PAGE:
Or almost closed.
Sheryl cursed to herself to see that some mismatch between the old door and the swollen wood of its frame kept the door from closing all of the way. Well, there was no helping it.
She tried to shut away the outside world, the terrors that had chased her, the dust in the room that tickled her nose in the stale air of this room. She reached out with her mindsense. Searching… searching… Yes, there it was, quite nearby now.
The Presence was bright enough in her mind that she walked forward with confidence despite her closed eyes, stepping neatly around the dark table to stand before a shelf. And there, at the level of her heart, it was: the Presence. She opened her eyes as she reached out and lifted the large, heavy book from the shelf. It seemed to emanate a strange glow her mind wanted to see behind her eyes.
She carefully placed the book on the table, her fingers tracing the delicate carvings in the old leather binding. Opening it, every blink of her eyes revealed to her the page she wanted, the page that called to her.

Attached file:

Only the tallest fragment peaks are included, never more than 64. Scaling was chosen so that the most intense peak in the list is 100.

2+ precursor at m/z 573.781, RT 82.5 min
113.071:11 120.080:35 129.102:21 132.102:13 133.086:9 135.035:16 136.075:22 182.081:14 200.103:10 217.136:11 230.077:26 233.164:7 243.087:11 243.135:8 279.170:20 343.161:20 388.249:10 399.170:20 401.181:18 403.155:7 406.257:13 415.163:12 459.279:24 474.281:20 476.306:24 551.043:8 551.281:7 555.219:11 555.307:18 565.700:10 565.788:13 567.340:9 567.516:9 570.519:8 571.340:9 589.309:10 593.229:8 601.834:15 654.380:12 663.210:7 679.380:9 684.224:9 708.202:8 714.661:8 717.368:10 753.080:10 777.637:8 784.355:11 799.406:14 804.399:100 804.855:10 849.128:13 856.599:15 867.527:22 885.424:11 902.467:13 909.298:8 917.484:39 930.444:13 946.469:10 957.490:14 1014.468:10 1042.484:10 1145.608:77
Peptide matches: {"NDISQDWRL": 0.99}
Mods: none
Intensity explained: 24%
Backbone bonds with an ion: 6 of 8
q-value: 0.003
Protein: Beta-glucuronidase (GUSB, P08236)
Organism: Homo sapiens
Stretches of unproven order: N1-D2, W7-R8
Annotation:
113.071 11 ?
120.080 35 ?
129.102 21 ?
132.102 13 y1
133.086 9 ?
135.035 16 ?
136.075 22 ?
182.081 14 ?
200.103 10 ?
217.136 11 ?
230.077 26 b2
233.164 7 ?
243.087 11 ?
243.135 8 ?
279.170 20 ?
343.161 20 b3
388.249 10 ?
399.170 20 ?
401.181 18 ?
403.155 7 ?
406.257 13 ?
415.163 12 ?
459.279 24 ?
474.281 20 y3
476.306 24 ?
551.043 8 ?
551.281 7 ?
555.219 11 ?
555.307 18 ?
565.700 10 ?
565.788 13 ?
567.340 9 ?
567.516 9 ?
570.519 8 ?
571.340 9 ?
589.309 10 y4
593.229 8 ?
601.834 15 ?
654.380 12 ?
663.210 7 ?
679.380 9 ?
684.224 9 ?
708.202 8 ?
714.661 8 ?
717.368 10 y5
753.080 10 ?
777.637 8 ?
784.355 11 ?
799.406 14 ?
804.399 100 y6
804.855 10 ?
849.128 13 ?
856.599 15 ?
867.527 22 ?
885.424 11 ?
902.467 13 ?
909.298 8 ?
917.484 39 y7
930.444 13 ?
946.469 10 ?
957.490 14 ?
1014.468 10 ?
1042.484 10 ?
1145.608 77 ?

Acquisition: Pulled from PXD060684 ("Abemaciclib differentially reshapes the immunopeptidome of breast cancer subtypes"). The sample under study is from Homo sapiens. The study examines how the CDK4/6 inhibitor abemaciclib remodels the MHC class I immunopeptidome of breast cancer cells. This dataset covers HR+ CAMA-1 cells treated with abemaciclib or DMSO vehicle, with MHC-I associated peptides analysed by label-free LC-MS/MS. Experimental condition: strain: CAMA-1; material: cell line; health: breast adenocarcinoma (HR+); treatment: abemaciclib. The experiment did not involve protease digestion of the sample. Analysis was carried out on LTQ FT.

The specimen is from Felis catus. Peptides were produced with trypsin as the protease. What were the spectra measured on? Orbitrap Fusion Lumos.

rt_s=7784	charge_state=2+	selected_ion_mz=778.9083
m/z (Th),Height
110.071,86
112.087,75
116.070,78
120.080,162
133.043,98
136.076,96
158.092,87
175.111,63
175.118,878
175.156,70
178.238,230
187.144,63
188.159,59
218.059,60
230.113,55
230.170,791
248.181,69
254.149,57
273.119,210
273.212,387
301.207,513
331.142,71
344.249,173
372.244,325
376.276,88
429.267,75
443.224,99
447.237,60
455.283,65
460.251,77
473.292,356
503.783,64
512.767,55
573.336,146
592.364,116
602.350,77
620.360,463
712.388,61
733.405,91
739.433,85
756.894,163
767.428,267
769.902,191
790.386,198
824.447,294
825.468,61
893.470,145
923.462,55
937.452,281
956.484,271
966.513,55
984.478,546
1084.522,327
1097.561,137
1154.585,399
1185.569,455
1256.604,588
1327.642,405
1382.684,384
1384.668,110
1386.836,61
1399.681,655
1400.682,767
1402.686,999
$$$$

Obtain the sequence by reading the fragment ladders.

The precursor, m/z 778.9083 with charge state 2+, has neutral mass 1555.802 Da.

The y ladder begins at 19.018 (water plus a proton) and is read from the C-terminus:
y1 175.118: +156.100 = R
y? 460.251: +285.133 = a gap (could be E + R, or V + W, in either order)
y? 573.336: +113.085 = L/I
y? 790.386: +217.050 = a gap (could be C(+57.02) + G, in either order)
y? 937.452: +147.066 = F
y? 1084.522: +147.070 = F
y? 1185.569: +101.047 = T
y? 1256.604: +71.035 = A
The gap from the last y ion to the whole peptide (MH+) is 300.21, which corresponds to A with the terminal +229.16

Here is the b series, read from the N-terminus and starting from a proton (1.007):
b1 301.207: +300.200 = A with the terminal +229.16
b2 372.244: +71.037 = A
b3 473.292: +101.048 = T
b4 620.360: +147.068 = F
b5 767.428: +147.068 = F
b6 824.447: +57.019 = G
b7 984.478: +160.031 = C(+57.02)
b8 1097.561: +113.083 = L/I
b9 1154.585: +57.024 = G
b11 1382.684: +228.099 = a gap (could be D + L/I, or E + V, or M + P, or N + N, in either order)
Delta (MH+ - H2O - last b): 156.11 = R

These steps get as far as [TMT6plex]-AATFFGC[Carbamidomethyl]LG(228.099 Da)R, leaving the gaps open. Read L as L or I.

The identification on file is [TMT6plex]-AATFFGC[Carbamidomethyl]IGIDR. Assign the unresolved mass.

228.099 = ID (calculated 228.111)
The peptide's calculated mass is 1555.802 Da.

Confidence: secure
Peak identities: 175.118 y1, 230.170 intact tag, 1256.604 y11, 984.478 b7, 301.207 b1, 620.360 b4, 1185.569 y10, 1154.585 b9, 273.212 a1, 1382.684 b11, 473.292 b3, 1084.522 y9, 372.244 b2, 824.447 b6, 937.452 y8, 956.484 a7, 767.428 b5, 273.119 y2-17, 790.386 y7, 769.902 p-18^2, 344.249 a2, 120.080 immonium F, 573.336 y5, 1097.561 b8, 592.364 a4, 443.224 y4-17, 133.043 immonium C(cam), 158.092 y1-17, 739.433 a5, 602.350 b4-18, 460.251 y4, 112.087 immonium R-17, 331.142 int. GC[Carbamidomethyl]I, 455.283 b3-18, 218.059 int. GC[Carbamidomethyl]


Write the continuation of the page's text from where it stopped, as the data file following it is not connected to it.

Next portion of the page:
With the book opened before her, a faint breeze ruffled her long, dark hair. The air from the book smelled fresh. Almost she tasted the tang of the ocean upon the breeze. Almost it made the dark dustiness of the room around her fade into the background.
The door’s hinge creaked and the light from a torch cast her shadow upon the book.
Now fear made her heart rise within her. Almost she turned to face her pursuer; but her years of training steadied her will. There was no escape, no hope of survival in confronting the pursuer. There was only a moment to act.
“Sheryl! For God’s sake, don’t!” he called behind her.
She closed her eyes and stepped forward into the pages of the Book.

What do you think? I’m thinking perhaps this might be an interesting story to submit to our upcoming horror anthology.

Feel free to comment with your story/scene-let entries.